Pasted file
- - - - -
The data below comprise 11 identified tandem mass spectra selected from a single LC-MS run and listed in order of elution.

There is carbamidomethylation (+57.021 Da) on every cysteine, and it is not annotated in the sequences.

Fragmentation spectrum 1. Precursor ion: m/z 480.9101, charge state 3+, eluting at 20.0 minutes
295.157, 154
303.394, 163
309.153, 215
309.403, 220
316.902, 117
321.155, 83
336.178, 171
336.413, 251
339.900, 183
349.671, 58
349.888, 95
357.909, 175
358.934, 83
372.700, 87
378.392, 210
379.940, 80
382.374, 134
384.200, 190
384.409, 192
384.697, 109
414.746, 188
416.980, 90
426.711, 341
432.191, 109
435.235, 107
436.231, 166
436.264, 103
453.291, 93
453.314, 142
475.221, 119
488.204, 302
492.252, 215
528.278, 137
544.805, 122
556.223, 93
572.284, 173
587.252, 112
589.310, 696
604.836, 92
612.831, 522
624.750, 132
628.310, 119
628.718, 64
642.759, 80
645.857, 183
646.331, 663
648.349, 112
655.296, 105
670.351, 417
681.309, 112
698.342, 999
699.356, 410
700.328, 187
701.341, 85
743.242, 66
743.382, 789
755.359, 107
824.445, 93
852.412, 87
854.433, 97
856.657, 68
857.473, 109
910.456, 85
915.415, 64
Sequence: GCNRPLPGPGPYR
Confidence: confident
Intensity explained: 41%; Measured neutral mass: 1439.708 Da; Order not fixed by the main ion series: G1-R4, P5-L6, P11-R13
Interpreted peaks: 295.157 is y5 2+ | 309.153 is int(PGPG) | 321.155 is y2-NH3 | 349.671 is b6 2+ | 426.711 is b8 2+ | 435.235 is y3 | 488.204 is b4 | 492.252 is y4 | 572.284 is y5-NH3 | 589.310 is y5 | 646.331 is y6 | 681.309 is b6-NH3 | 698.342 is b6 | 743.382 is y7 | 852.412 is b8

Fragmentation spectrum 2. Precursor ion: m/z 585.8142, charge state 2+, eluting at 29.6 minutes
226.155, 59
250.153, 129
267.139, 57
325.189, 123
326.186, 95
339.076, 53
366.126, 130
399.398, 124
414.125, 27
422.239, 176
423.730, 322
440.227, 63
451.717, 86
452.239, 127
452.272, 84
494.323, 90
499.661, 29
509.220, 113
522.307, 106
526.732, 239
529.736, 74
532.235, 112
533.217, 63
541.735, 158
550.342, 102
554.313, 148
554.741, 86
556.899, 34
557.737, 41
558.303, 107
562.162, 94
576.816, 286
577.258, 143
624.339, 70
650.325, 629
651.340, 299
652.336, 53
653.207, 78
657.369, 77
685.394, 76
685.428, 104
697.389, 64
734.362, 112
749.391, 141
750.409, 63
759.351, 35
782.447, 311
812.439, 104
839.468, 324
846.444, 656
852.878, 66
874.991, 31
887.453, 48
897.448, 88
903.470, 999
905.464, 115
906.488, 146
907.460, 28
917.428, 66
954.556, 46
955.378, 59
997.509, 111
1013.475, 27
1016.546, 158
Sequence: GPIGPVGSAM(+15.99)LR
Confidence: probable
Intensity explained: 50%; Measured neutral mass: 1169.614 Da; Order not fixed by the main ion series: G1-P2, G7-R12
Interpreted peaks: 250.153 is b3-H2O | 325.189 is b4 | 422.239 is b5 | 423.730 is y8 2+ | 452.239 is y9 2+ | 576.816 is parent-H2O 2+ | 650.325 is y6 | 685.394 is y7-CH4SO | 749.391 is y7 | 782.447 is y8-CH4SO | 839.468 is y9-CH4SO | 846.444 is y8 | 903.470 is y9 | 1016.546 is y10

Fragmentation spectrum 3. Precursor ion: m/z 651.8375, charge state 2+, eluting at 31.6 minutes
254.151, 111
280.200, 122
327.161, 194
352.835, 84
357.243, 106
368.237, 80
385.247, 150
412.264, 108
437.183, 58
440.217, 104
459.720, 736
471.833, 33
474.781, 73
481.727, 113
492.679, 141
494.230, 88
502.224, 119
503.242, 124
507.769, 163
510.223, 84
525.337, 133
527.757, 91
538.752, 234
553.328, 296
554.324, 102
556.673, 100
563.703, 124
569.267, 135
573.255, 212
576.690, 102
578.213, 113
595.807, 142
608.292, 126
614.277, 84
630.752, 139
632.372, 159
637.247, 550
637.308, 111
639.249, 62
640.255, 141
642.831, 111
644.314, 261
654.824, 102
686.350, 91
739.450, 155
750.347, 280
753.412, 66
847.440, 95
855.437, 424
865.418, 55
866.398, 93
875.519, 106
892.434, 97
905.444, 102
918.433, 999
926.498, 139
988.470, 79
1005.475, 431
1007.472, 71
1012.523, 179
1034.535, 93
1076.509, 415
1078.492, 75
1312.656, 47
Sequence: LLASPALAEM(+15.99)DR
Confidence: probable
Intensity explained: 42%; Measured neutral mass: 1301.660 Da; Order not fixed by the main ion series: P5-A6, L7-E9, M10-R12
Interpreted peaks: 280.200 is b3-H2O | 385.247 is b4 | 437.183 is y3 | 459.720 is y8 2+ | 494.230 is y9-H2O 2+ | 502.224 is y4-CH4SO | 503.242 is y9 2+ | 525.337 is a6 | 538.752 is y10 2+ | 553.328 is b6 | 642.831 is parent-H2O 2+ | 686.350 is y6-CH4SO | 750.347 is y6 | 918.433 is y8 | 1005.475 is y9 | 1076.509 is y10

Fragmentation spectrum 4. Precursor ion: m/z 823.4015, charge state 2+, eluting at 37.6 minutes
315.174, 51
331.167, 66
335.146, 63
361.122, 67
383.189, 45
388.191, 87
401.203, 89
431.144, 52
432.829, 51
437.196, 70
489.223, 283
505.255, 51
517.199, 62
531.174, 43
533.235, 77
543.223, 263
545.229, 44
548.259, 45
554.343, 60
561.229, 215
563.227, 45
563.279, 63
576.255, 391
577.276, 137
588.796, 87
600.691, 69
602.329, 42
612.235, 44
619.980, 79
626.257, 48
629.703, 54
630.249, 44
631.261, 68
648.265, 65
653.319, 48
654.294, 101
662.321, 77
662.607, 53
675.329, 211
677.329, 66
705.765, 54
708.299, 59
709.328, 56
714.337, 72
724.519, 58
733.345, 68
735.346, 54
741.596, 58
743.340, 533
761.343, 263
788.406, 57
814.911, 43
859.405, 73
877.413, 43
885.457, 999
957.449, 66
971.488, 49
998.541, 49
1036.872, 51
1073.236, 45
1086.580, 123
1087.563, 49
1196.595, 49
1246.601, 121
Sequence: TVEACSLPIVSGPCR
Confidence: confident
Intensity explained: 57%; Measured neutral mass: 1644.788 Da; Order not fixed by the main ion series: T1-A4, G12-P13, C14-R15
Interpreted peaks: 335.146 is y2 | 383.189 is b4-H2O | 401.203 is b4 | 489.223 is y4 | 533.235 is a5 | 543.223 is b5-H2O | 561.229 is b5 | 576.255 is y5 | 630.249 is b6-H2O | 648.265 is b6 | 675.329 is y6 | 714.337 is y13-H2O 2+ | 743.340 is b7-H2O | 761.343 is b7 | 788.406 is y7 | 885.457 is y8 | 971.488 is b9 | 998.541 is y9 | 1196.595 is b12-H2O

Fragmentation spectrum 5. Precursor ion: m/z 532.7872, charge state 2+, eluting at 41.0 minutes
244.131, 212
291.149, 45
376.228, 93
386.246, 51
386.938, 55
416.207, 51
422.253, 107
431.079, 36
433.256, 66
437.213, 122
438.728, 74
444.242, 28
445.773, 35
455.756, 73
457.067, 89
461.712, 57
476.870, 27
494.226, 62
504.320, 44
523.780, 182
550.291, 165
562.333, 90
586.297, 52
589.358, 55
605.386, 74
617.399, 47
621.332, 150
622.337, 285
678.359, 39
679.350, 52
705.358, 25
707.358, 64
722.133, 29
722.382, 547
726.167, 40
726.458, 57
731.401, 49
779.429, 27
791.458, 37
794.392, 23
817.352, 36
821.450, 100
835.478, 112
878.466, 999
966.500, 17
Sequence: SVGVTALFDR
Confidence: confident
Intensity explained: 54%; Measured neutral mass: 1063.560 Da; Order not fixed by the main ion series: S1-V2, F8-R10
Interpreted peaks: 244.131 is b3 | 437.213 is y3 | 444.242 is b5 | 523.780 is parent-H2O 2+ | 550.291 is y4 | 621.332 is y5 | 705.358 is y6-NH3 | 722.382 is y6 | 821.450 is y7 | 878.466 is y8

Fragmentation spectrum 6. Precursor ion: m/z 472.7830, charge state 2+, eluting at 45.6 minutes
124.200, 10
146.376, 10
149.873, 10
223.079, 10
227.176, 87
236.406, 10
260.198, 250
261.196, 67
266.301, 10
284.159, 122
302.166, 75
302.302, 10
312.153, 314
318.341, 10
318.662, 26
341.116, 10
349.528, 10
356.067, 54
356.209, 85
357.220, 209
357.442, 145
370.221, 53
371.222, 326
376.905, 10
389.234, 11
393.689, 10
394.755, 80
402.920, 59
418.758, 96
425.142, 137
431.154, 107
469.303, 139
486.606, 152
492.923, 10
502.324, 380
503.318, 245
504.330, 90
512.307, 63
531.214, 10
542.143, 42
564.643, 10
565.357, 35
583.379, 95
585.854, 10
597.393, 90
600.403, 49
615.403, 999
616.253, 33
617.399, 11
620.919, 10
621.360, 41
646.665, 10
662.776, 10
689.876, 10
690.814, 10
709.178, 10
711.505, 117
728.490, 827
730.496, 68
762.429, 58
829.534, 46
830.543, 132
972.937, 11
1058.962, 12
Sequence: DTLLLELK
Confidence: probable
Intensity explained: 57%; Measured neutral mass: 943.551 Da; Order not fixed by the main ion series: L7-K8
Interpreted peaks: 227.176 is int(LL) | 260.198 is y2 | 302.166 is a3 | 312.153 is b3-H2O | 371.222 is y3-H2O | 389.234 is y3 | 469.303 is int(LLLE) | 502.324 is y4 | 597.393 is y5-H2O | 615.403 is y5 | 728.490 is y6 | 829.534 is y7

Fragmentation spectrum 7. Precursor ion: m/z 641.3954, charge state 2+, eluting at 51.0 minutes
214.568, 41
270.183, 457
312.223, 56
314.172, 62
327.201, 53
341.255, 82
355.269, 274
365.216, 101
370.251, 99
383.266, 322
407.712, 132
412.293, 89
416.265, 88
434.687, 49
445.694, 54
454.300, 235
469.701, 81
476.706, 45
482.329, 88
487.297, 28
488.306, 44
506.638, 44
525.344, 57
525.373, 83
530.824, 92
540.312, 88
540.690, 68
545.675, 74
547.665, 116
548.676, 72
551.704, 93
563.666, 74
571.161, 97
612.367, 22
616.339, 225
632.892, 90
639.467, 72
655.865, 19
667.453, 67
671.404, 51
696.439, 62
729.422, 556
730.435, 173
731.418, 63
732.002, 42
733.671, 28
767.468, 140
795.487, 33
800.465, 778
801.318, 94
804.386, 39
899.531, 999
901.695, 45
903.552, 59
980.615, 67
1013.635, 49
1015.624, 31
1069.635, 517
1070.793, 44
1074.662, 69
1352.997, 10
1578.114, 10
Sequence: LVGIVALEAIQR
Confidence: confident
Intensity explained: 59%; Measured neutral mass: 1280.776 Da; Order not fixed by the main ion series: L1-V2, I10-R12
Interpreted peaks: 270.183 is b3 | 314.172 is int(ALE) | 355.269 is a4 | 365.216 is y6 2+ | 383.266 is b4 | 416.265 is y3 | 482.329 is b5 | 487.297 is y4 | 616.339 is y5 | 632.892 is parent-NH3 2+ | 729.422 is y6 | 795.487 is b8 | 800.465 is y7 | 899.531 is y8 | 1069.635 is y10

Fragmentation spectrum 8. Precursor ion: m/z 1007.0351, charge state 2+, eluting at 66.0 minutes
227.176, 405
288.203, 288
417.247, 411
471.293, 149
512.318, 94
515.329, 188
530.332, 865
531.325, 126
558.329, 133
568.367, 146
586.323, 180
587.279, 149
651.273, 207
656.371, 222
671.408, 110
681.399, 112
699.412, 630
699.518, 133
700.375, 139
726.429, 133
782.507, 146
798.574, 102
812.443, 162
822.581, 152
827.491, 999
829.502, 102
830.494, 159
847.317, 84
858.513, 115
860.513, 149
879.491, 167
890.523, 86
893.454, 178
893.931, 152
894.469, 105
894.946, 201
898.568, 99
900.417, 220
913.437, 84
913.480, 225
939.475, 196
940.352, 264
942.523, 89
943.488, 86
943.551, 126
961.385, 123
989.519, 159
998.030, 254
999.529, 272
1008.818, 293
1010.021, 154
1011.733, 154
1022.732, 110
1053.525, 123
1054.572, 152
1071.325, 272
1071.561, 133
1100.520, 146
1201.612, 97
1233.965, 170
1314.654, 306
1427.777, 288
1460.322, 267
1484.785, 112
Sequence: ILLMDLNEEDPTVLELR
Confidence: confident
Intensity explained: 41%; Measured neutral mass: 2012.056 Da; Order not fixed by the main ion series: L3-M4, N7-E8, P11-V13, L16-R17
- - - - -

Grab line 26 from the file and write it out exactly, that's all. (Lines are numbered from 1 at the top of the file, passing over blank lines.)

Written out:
426.711, 341